Epcot’s more modest wage-earners would be able to live nearby in a ring of high-rise apartment buildings. And there would be a park belt and recreational zone surrounding this downtown area, separating the low-density, cul-de-sac neighborhoods beyond that would house the majority of residents. There would be no unemployment, and it was not to be a retirement community.
“I don’t believe there is a challenge anywhere in the world that’s more important to people everywhere than finding solutions to the problems of our cities,” Disney said.
During the 1960s, the aspiration of building anew was much in the air.
Americans were becoming increasingly concerned about the well-being of the nation’s cities. And they were unsatisfied with the effort – and, especially, the consequences – of urban renewal.
They felt insecure in the face of growing urban povertyunrest and crime, and frustrated about increasing traffic congestion. Families continued to move to the suburbs, but planners, opinion leaders and even ordinary citizens raised concerns about consuming so much land for low-density development.
Sprawl as a pejorative term for poorly planned development was gaining currency as a fledgling environmental movement emerged. In his popular 1960s ballad “Little Boxes,” Pete Seeger sang of “Little boxes on the hillside / Little boxes made of ticky tacky” to criticize the uniform suburban and exurban tracts of housing rippling out from America’s cities.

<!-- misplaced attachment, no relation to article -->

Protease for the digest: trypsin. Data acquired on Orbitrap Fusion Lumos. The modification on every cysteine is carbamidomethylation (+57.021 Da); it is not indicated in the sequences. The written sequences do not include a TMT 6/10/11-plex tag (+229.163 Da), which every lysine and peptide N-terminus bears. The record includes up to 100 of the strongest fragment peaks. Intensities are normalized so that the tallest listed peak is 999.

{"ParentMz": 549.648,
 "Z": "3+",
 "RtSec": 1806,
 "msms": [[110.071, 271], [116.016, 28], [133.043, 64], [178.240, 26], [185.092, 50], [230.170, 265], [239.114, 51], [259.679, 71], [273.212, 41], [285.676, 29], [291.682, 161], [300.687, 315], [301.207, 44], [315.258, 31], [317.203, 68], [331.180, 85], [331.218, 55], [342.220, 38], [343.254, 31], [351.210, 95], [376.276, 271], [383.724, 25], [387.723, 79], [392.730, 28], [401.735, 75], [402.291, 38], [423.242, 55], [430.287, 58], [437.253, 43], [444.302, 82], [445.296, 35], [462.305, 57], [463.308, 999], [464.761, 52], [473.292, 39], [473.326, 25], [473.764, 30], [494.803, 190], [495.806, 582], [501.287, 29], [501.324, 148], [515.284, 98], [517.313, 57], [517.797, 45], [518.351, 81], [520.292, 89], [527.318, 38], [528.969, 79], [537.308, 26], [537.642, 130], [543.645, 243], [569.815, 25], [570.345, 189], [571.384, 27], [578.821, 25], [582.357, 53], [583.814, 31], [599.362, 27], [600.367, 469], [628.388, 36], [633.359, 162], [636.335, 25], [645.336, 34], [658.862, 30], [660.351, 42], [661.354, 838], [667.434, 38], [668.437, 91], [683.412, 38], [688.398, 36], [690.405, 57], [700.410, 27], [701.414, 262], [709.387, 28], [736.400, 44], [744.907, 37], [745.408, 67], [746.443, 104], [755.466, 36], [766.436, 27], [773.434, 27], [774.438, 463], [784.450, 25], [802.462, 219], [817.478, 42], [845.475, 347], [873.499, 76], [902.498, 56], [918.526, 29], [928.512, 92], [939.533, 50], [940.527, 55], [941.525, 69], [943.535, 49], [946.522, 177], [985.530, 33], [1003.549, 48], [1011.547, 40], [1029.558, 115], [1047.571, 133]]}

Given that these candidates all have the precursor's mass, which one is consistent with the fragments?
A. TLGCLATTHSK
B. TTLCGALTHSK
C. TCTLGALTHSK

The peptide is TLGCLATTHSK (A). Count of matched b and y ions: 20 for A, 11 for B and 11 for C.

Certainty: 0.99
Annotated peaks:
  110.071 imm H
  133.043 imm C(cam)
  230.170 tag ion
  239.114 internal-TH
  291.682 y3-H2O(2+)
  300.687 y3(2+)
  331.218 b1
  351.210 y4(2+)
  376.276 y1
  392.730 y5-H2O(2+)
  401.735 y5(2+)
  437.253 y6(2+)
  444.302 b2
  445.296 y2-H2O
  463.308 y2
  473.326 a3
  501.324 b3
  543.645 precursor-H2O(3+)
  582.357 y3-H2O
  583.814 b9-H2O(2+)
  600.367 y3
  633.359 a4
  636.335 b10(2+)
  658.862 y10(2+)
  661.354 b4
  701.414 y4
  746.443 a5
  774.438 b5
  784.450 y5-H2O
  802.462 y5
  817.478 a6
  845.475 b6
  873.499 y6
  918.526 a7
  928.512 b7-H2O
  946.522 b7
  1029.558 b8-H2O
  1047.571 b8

A hope emerged that building new towns might be an alternative for unlovely and unloved city neighborhoods and for soulless peripheral subdivisions.
Self-described “town founders,” most of them wealthy businesspeople with ideals dependent on real estate success, led America’s New Towns movement. As Disney was preparing for his Epcot presentation, the Irvine Company was already deep into the process of developing the holdings of the old Irvine Ranch into the model town of Irvine, California. Today, Irvine boasts nearly 300,000 residents.
Meanwhile, real estate entrepreneur Robert E. Simon sold New York’s Carnegie Hall and, with his earnings, bought 6,700 acres of farmland outside of Washington so he could create Reston, Virginia. Fifty miles away, shopping center developer James Rouse started planning Columbia, Maryland. And oil industry investor George P. Mitchell, keeping an eye on the successes and setbacks of Rouse and Simon, would soon take advantage of a new federal funding program and embark on establishing The Woodlands, near Houston, which today has a population of over 100,000 people.